What is diphtheria?

Diphtheria is an illness caused by infection with Corynebacterium diphtheriae bacteria. The bacteria infect and multiply in the airways, releasing a dangerous toxin that may cause damage to major organs of the body.

Diphtheria is a dangerous condition and can be fatal in about 5-10% of cases. [1] [2] [3]  An effective vaccine against diphtheria has dramatically reduced infection and death rates from the disease since its introduction, making diphtheria a rare disease in many countries.

Vaccine

A preparation containing a microorganism (that causes a specific disease) in a dead or weakened state, or parts of it, for the purpose of inducing immunity in a person to that microorganism.

1. Diphtheria. Centers for Disease Control and Prevention. Accessed 25 July 2014 from

External link

2. Anima H. Malay M. Santanu H. et al. (2008) A study on determinants of occurrence of complications and fatality among diphtheria cases admitted to ID & BG Hospital of Kolkata. The Journal of Communicable Diseases 40:53–58.

3. Shetty N. Tang J.W. and Andrews J. (eds) (2009) Infectious disease: pathogenesis prevention and case studies (1st edition). London: Wiley-Blackwell.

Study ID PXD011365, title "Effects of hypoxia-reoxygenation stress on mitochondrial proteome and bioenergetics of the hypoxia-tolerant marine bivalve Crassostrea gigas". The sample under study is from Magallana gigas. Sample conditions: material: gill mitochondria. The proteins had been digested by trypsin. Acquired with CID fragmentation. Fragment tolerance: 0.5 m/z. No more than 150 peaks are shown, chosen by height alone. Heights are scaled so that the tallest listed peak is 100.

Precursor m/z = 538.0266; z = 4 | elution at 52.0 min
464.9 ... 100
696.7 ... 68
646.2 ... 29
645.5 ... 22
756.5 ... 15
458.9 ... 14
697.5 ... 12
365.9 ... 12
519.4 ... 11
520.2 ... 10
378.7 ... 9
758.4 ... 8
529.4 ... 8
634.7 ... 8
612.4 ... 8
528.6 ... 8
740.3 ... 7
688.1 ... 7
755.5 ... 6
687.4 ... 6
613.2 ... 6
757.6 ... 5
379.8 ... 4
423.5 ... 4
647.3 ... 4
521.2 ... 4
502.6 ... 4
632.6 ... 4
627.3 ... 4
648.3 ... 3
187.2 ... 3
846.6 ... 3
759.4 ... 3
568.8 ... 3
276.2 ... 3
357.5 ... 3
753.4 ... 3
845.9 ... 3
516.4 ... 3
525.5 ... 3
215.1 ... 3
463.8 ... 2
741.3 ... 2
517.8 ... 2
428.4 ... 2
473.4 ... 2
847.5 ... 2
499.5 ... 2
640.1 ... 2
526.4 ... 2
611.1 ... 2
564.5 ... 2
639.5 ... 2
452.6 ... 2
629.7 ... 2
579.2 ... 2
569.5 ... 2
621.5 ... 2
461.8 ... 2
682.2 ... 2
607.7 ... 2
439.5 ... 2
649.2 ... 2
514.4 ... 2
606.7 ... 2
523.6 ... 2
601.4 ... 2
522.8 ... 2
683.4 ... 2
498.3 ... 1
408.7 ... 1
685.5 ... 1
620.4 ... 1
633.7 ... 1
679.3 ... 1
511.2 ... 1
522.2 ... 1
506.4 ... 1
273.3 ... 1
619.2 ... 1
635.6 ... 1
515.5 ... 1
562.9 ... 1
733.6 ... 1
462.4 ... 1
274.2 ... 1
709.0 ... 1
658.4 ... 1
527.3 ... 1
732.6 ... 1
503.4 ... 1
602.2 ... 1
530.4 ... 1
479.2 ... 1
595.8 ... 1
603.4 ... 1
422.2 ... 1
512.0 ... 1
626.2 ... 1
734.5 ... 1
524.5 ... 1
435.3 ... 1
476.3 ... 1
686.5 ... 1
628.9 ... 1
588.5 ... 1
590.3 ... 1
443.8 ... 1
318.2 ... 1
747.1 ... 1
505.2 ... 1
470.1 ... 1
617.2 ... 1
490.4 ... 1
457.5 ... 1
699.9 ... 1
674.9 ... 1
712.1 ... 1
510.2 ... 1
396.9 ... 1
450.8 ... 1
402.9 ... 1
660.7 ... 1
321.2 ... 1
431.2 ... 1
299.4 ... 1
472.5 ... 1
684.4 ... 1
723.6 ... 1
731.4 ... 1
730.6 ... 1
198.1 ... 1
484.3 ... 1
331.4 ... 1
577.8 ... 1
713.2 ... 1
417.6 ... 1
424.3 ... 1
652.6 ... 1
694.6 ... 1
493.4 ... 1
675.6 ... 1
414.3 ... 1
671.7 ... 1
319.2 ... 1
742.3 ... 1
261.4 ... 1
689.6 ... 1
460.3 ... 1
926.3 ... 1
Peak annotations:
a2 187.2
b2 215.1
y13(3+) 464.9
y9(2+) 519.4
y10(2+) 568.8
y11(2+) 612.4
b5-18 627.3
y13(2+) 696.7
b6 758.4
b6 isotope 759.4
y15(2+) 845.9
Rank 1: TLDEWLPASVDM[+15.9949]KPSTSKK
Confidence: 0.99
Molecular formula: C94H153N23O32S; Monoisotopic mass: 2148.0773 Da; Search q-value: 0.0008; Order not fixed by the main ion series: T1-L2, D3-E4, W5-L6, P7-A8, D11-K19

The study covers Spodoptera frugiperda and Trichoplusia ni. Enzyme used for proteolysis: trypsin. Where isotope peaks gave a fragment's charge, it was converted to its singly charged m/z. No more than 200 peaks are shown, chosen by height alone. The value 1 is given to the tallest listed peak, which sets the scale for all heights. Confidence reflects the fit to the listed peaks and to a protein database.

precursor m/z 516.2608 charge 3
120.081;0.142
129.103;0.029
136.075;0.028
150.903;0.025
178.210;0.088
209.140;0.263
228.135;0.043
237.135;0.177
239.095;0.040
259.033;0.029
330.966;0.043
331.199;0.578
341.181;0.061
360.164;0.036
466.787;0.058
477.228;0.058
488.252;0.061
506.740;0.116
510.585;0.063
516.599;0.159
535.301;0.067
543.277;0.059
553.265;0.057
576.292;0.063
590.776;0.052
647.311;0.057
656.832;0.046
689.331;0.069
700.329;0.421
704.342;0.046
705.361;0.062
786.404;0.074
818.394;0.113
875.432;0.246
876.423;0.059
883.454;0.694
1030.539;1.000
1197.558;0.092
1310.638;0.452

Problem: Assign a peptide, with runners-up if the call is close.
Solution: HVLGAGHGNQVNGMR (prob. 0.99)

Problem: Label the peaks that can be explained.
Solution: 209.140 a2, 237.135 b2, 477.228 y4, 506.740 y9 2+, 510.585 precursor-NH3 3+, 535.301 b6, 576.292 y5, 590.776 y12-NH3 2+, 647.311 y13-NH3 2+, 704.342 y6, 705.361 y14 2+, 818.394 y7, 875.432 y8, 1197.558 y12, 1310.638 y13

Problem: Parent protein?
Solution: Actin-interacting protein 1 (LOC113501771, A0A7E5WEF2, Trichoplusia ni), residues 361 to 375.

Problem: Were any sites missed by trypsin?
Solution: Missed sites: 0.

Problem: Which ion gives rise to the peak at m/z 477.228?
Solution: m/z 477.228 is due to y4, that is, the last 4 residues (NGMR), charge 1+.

Causes

Diphtheria is caused by infection with Corynebacterium diphtheriae bacteria, which are spread via millions of tiny droplets, each containing many bacteria, that are sneezed or coughed into the air by an infected person. If a droplet enters your nose or mouth, you may then become infected with the bacteria.

The bacteria infect the airways and multiply there, forming a grey-coloured membrane that grows from the tonsils to the throat, and sometimes reaches the nose. The bacteria also release a dangerous toxin.

1. Diphtheria. Centers for Disease Control and Prevention. Accessed 25 July 2014 from

External link

2. Anima H. Malay M. Santanu H. et al. (2008) A study on determinants of occurrence of complications and fatality among diphtheria cases admitted to ID & BG Hospital of Kolkata. The Journal of Communicable Diseases 40:53–58.

3. Shetty N. Tang J.W. and Andrews J. (eds) (2009) Infectious disease: pathogenesis prevention and case studies (1st edition). London: Wiley-Blackwell.

Signs and symptoms

Some people show little or no symptoms after being infected. When diphtheria symptoms do show up, they usually begin 2-5 days after the infection, and can include:

  • Fever and chills;
  • Bluish skin colour;
  • Breathing difficulties;
  • Barking cough;
  • Drooling;
  • Hoarseness;
  • Swollen lymph nodes;